That someone, David Phelps, took the mound Wednesday night.
"It's a good opportunity for him to get in the rotation,'' manager Joe Girardi said before his team's game against the Astros.
Phelps certainly didn't go out and seize that opportunity, pitching merely OK in a 5-4 victory in front of 34,117 at the Stadium.
The 26-year-old righthander, in his first start of the season, shut out the Astros in the first three innings before a four-run fourth tied the score at 4. He allowed those four runs and eight hits in 52/3 innings.
"That's one of the reasons I'm a little frustrated with today,'' said Phelps, who went 2-2 with a 3.77 ERA in 11 big-league starts last season and has a 5.56 ERA this year. "I felt like I could have really grabbed the reins and just taken care of things.''
Still, the night overall, though ugly at times, was mostly about successes.
Though blowing plenty of chances, the Yankees (17-10) took two of three from the Astros in going 11-5 in the last 16 games. They took the lead for good in the sixth when Eduardo Nuñez led off with a double and scored on Ichiro Suzuki's double-play groundout.
"They did a great job,'' Girardi said of the 31/3 scoreless innings by the bullpen. "To compete in this division your bullpen has to be a strong point for you.''
A concern could be Robertson, who walked with a slight limp to the dugout after moving awkwardly off the mound breaking for first on Fernando Martinez's groundout to end the eighth. Robertson said he felt "some discomfort'' in his left hamstring area and that it was "sore'' when he got back to the dugout.
"I don't foresee it being a big problem,'' Robertson said. "I'll probably just come in and get some treatment on it [today] and be ready to go on Friday.''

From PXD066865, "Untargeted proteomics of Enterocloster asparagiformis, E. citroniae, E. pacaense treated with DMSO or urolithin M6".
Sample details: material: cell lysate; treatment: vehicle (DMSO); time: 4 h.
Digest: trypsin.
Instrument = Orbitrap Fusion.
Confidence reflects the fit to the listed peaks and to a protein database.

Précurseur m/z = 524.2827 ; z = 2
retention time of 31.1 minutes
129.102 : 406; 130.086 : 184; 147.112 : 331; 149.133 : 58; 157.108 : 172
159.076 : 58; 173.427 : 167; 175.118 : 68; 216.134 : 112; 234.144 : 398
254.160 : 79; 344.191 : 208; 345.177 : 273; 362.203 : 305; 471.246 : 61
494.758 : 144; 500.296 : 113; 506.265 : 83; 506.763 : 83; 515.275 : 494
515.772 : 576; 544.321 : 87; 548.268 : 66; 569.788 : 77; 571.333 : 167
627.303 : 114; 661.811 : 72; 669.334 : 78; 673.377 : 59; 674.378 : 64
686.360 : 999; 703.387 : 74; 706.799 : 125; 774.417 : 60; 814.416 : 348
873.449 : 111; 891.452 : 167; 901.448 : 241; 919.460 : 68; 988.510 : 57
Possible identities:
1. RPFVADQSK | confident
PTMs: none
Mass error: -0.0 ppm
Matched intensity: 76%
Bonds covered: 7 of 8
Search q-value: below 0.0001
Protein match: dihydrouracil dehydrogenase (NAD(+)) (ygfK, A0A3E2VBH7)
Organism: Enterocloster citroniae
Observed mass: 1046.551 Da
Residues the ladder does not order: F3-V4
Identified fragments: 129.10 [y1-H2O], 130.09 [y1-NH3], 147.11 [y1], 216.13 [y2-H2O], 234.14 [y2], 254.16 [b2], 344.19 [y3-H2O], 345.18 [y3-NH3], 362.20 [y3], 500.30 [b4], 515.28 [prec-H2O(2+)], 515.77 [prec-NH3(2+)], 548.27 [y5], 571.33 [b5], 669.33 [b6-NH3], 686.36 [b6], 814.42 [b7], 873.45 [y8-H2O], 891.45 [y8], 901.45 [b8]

In the third, Cano homered to right-center. It was his eighth homer and 185th of his career, tying Paul O'Neill for 17th on the Yankees' all-time list. Three batters later Francisco hit his first homer as a Yankee to make it 4-0.
But Phelps, who in the first three innings had "the best control I've had all year,'' lost it all in a 30-pitch fourth, which included four hits and two hit batsmen, as the Astros sent nine to the plate in tying it at 4.
It stayed that way until the sixth when heads-up baserunning by Lyle Overbay paid off.
Nuñez ripped a double into the corner in left off Paul Clemens. Nuñez moved to third on a wild pitch and, after Overbay walked and Chris Stewart struck out, came home when Ichiro bounced into a 4-3-6 double play. Second baseman Jose Altuve fielded the grounder and Overbay held up, prohibiting Altuve from putting an easy tag on him. The second baseman threw to first for the first out of the double play, with Nuñez crossing the plate as he did.
"As soon as he hit it, I knew there's no way I'm going to get past [Altuve] without getting tagged,'' said Overbay, who moments before discussed just that scenario with first-base coach Mick Kelleher. "It was kind of a no-brainer.''